Foster returns to his work as director of mental health. Awaiting him is a letter from Indian Health Services saying he is spending too much time away from the job and must curtail his outside activities.


Darin Williams, the assistant coach and goalie, flies home to Fresno but soon will be traveling to Atlanta, where he will be on the support staff of the U.S. team handball squad as it competes in the Olympics.

EagleDay flies to Greece, representing the USOC at an international sports conference, allowing him to extend the reach of the Native American Sports Council. There was bitter disappointment in Oklahoma, he says, but the design is never perfect and must constantly change.

For one player, the journey has not yet ended. About 300 miles northeast of Oklahoma City, in a cemetery at the edge of a small Missouri town, dogwoods are in bloom. A cardinal flickers in and about the pines and oaks, paying no attention to Shel McLain as he searches for his father’s grave.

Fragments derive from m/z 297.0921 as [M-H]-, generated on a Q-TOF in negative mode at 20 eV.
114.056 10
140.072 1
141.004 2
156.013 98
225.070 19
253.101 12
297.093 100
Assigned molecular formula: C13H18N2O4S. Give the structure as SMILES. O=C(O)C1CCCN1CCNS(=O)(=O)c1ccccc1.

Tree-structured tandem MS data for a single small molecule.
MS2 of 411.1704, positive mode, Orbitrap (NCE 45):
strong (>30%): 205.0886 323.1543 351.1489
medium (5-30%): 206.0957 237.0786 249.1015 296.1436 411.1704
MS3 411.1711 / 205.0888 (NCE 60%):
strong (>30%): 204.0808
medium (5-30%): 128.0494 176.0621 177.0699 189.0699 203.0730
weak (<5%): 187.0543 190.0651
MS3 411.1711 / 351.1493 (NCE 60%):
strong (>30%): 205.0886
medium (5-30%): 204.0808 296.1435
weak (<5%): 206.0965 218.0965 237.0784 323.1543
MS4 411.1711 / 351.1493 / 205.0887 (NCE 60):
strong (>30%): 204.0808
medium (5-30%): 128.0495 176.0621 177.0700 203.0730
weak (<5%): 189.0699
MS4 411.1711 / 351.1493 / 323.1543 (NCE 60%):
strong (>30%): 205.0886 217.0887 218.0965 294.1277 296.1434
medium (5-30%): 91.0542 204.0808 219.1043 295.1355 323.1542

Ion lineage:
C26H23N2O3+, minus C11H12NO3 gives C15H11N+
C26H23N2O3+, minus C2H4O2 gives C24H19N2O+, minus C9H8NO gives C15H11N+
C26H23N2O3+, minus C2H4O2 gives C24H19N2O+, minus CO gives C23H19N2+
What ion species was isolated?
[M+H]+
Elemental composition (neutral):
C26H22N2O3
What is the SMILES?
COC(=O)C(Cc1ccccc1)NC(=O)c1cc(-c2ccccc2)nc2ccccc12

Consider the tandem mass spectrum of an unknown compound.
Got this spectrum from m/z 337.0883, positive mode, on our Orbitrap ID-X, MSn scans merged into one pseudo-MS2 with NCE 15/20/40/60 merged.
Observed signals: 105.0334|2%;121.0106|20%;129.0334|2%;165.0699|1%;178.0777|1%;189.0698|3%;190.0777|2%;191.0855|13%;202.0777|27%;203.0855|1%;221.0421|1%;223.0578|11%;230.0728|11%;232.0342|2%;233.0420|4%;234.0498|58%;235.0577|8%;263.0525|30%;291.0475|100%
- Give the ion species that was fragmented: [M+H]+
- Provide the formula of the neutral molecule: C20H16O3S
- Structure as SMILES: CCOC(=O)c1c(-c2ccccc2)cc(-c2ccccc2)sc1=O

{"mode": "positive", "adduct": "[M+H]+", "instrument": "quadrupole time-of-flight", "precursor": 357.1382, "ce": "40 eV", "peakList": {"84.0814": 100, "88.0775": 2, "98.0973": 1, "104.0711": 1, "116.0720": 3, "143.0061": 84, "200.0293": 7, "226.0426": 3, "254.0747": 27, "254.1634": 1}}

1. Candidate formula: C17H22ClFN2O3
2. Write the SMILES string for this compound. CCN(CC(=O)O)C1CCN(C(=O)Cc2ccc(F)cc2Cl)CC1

He was 9 years old the last time he was here in El Dorado Springs, wedged between dark-suited aunts and uncles as his father was laid to rest on a summer day. McLain wasn’t certain what would happen to him and his two brothers. He hadn’t seen his mother, a full-blooded Cree, since the age of 3, when his father came for the children and whisked them out of Canada, away from her drinking.

“I’m not sure how legally he took us,” McLain, says. “I think he was wanted for kidnapping. It was never a healthy relationship. She was an alcoholic, and he was abusive.”

They had traveled from town to town, mostly in Montana, leaving no forwarding address. He remembers long trips in his father’s cream-colored Ford station wagon when he would awaken in the night and lean forward from the back seat, place his head close to his father’s and gaze emptily at the center stripes flickering through the headlight beams. Sometimes he would say nothing before easing back to sleep, feeling safe wrapped within the sedative hum and thump of the highway passing beneath him.